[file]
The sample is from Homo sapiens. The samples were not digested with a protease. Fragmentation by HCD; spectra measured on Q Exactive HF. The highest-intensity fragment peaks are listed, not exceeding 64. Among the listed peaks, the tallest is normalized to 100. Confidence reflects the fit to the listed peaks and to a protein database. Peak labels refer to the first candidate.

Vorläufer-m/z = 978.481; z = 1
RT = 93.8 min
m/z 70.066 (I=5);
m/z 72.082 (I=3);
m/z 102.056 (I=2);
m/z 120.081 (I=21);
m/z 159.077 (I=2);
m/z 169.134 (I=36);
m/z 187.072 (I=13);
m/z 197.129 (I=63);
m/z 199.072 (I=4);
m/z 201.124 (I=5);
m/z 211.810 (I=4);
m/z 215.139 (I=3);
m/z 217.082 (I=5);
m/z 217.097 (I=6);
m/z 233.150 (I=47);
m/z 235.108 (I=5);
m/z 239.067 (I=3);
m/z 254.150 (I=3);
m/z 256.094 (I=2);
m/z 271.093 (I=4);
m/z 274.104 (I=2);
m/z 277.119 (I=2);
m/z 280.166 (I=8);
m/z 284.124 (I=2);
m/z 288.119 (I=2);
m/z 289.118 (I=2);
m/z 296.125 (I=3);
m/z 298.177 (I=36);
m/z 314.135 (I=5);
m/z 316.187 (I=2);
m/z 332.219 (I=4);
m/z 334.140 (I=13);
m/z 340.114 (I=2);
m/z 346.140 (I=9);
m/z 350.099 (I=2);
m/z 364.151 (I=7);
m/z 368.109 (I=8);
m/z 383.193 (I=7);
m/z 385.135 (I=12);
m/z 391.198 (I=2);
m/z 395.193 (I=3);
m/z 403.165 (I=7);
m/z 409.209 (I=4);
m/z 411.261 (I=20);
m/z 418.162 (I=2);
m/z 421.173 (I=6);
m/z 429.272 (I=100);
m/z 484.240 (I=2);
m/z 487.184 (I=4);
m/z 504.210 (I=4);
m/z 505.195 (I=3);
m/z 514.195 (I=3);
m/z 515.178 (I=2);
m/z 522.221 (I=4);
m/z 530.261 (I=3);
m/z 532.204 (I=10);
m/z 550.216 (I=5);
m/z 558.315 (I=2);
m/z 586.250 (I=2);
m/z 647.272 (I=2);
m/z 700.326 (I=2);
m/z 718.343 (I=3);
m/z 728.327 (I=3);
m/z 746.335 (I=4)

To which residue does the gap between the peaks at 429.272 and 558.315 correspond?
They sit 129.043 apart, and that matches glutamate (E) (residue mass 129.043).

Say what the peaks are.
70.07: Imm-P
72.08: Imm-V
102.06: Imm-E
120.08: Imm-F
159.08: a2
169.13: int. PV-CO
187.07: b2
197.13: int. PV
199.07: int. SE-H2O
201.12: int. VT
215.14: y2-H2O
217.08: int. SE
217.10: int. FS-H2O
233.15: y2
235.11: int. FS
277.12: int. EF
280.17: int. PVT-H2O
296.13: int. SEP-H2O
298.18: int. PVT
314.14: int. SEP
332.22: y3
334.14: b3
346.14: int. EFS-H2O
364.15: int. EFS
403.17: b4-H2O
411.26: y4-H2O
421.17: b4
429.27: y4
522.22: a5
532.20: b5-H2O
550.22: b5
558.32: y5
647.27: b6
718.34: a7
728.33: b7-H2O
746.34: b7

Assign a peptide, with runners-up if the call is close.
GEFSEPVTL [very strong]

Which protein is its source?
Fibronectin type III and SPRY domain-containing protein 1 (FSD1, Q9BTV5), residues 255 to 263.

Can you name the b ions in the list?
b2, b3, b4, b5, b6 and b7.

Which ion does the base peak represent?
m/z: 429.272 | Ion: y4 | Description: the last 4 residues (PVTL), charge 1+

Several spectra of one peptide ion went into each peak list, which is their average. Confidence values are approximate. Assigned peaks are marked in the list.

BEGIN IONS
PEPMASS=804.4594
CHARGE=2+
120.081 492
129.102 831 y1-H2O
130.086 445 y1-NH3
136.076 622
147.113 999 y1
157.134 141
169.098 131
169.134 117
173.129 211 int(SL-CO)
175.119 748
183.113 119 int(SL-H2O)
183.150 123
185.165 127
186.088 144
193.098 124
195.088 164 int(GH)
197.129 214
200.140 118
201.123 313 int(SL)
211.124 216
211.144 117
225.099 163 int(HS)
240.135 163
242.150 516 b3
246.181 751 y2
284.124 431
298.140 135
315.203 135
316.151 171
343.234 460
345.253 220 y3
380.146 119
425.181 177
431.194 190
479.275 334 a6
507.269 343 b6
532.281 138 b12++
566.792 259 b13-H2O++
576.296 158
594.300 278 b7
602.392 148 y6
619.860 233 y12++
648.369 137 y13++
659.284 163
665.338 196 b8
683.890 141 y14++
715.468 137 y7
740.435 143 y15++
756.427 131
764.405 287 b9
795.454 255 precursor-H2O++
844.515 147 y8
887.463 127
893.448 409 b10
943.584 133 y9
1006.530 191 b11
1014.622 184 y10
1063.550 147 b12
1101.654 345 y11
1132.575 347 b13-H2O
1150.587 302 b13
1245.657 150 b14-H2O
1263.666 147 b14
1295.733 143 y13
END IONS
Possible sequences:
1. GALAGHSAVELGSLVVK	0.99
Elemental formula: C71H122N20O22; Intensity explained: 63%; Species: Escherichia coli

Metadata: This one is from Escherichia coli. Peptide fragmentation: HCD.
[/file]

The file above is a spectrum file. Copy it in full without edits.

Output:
The sample is from Homo sapiens. The samples were not digested with a protease. Fragmentation by HCD; spectra measured on Q Exactive HF. The highest-intensity fragment peaks are listed, not exceeding 64. Among the listed peaks, the tallest is normalized to 100. Confidence reflects the fit to the listed peaks and to a protein database. Peak labels refer to the first candidate.

Vorläufer-m/z = 978.481; z = 1
RT = 93.8 min
m/z 70.066 (I=5);
m/z 72.082 (I=3);
m/z 102.056 (I=2);
m/z 120.081 (I=21);
m/z 159.077 (I=2);
m/z 169.134 (I=36);
m/z 187.072 (I=13);
m/z 197.129 (I=63);
m/z 199.072 (I=4);
m/z 201.124 (I=5);
m/z 211.810 (I=4);
m/z 215.139 (I=3);
m/z 217.082 (I=5);
m/z 217.097 (I=6);
m/z 233.150 (I=47);
m/z 235.108 (I=5);
m/z 239.067 (I=3);
m/z 254.150 (I=3);
m/z 256.094 (I=2);
m/z 271.093 (I=4);
m/z 274.104 (I=2);
m/z 277.119 (I=2);
m/z 280.166 (I=8);
m/z 284.124 (I=2);
m/z 288.119 (I=2);
m/z 289.118 (I=2);
m/z 296.125 (I=3);
m/z 298.177 (I=36);
m/z 314.135 (I=5);
m/z 316.187 (I=2);
m/z 332.219 (I=4);
m/z 334.140 (I=13);
m/z 340.114 (I=2);
m/z 346.140 (I=9);
m/z 350.099 (I=2);
m/z 364.151 (I=7);
m/z 368.109 (I=8);
m/z 383.193 (I=7);
m/z 385.135 (I=12);
m/z 391.198 (I=2);
m/z 395.193 (I=3);
m/z 403.165 (I=7);
m/z 409.209 (I=4);
m/z 411.261 (I=20);
m/z 418.162 (I=2);
m/z 421.173 (I=6);
m/z 429.272 (I=100);
m/z 484.240 (I=2);
m/z 487.184 (I=4);
m/z 504.210 (I=4);
m/z 505.195 (I=3);
m/z 514.195 (I=3);
m/z 515.178 (I=2);
m/z 522.221 (I=4);
m/z 530.261 (I=3);
m/z 532.204 (I=10);
m/z 550.216 (I=5);
m/z 558.315 (I=2);
m/z 586.250 (I=2);
m/z 647.272 (I=2);
m/z 700.326 (I=2);
m/z 718.343 (I=3);
m/z 728.327 (I=3);
m/z 746.335 (I=4)

To which residue does the gap between the peaks at 429.272 and 558.315 correspond?
They sit 129.043 apart, and that matches glutamate (E) (residue mass 129.043).

Say what the peaks are.
70.07: Imm-P
72.08: Imm-V
102.06: Imm-E
120.08: Imm-F
159.08: a2
169.13: int. PV-CO
187.07: b2
197.13: int. PV
199.07: int. SE-H2O
201.12: int. VT
215.14: y2-H2O
217.08: int. SE
217.10: int. FS-H2O
233.15: y2
235.11: int. FS
277.12: int. EF
280.17: int. PVT-H2O
296.13: int. SEP-H2O
298.18: int. PVT
314.14: int. SEP
332.22: y3
334.14: b3
346.14: int. EFS-H2O
364.15: int. EFS
403.17: b4-H2O
411.26: y4-H2O
421.17: b4
429.27: y4
522.22: a5
532.20: b5-H2O
550.22: b5
558.32: y5
647.27: b6
718.34: a7
728.33: b7-H2O
746.34: b7

Assign a peptide, with runners-up if the call is close.
GEFSEPVTL [very strong]

Which protein is its source?
Fibronectin type III and SPRY domain-containing protein 1 (FSD1, Q9BTV5), residues 255 to 263.

Can you name the b ions in the list?
b2, b3, b4, b5, b6 and b7.

Which ion does the base peak represent?
m/z: 429.272 | Ion: y4 | Description: the last 4 residues (PVTL), charge 1+

Several spectra of one peptide ion went into each peak list, which is their average. Confidence values are approximate. Assigned peaks are marked in the list.

BEGIN IONS
PEPMASS=804.4594
CHARGE=2+
120.081 492
129.102 831 y1-H2O
130.086 445 y1-NH3
136.076 622
147.113 999 y1
157.134 141
169.098 131
169.134 117
173.129 211 int(SL-CO)
175.119 748
183.113 119 int(SL-H2O)
183.150 123
185.165 127
186.088 144
193.098 124
195.088 164 int(GH)
197.129 214
200.140 118
201.123 313 int(SL)
211.124 216
211.144 117
225.099 163 int(HS)
240.135 163
242.150 516 b3
246.181 751 y2
284.124 431
298.140 135
315.203 135
316.151 171
343.234 460
345.253 220 y3
380.146 119
425.181 177
431.194 190
479.275 334 a6
507.269 343 b6
532.281 138 b12++
566.792 259 b13-H2O++
576.296 158
594.300 278 b7
602.392 148 y6
619.860 233 y12++
648.369 137 y13++
659.284 163
665.338 196 b8
683.890 141 y14++
715.468 137 y7
740.435 143 y15++
756.427 131
764.405 287 b9
795.454 255 precursor-H2O++
844.515 147 y8
887.463 127
893.448 409 b10
943.584 133 y9
1006.530 191 b11
1014.622 184 y10
1063.550 147 b12
1101.654 345 y11
1132.575 347 b13-H2O
1150.587 302 b13
1245.657 150 b14-H2O
1263.666 147 b14
1295.733 143 y13
END IONS
Possible sequences:
1. GALAGHSAVELGSLVVK	0.99
Elemental formula: C71H122N20O22; Intensity explained: 63%; Species: Escherichia coli

Metadata: This one is from Escherichia coli. Peptide fragmentation: HCD.